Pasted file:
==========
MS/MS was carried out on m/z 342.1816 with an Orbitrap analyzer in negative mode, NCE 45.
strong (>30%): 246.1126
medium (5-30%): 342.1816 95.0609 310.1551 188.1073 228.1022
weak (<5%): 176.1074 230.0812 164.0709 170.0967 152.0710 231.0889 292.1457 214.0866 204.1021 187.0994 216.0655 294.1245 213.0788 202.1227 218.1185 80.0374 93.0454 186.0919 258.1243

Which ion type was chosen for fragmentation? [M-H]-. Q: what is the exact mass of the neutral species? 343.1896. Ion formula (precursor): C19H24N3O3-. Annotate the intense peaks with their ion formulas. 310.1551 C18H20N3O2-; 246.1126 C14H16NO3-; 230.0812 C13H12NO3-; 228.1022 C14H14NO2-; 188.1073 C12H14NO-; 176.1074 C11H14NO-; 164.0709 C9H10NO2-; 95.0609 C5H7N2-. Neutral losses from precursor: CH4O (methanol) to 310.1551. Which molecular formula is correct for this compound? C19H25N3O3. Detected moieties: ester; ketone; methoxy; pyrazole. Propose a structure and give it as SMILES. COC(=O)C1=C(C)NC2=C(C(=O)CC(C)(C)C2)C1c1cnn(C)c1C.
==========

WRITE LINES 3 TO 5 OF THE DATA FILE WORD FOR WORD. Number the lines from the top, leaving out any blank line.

medium (5-30%): 342.1816 95.0609 310.1551 188.1073 228.1022
weak (<5%): 176.1074 230.0812 164.0709 170.0967 152.0710 231.0889 292.1457 214.0866 204.1021 187.0994 216.0655 294.1245 213.0788 202.1227 218.1185 80.0374 93.0454 186.0919 258.1243

Which ion type was chosen for fragmentation? [M-H]-. Q: what is the exact mass of the neutral species? 343.1896. Ion formula (precursor): C19H24N3O3-. Annotate the intense peaks with their ion formulas. 310.1551 C18H20N3O2-; 246.1126 C14H16NO3-; 230.0812 C13H12NO3-; 228.1022 C14H14NO2-; 188.1073 C12H14NO-; 176.1074 C11H14NO-; 164.0709 C9H10NO2-; 95.0609 C5H7N2-. Neutral losses from precursor: CH4O (methanol) to 310.1551. Which molecular formula is correct for this compound? C19H25N3O3. Detected moieties: ester; ketone; methoxy; pyrazole. Propose a structure and give it as SMILES. COC(=O)C1=C(C)NC2=C(C(=O)CC(C)(C)C2)C1c1cnn(C)c1C.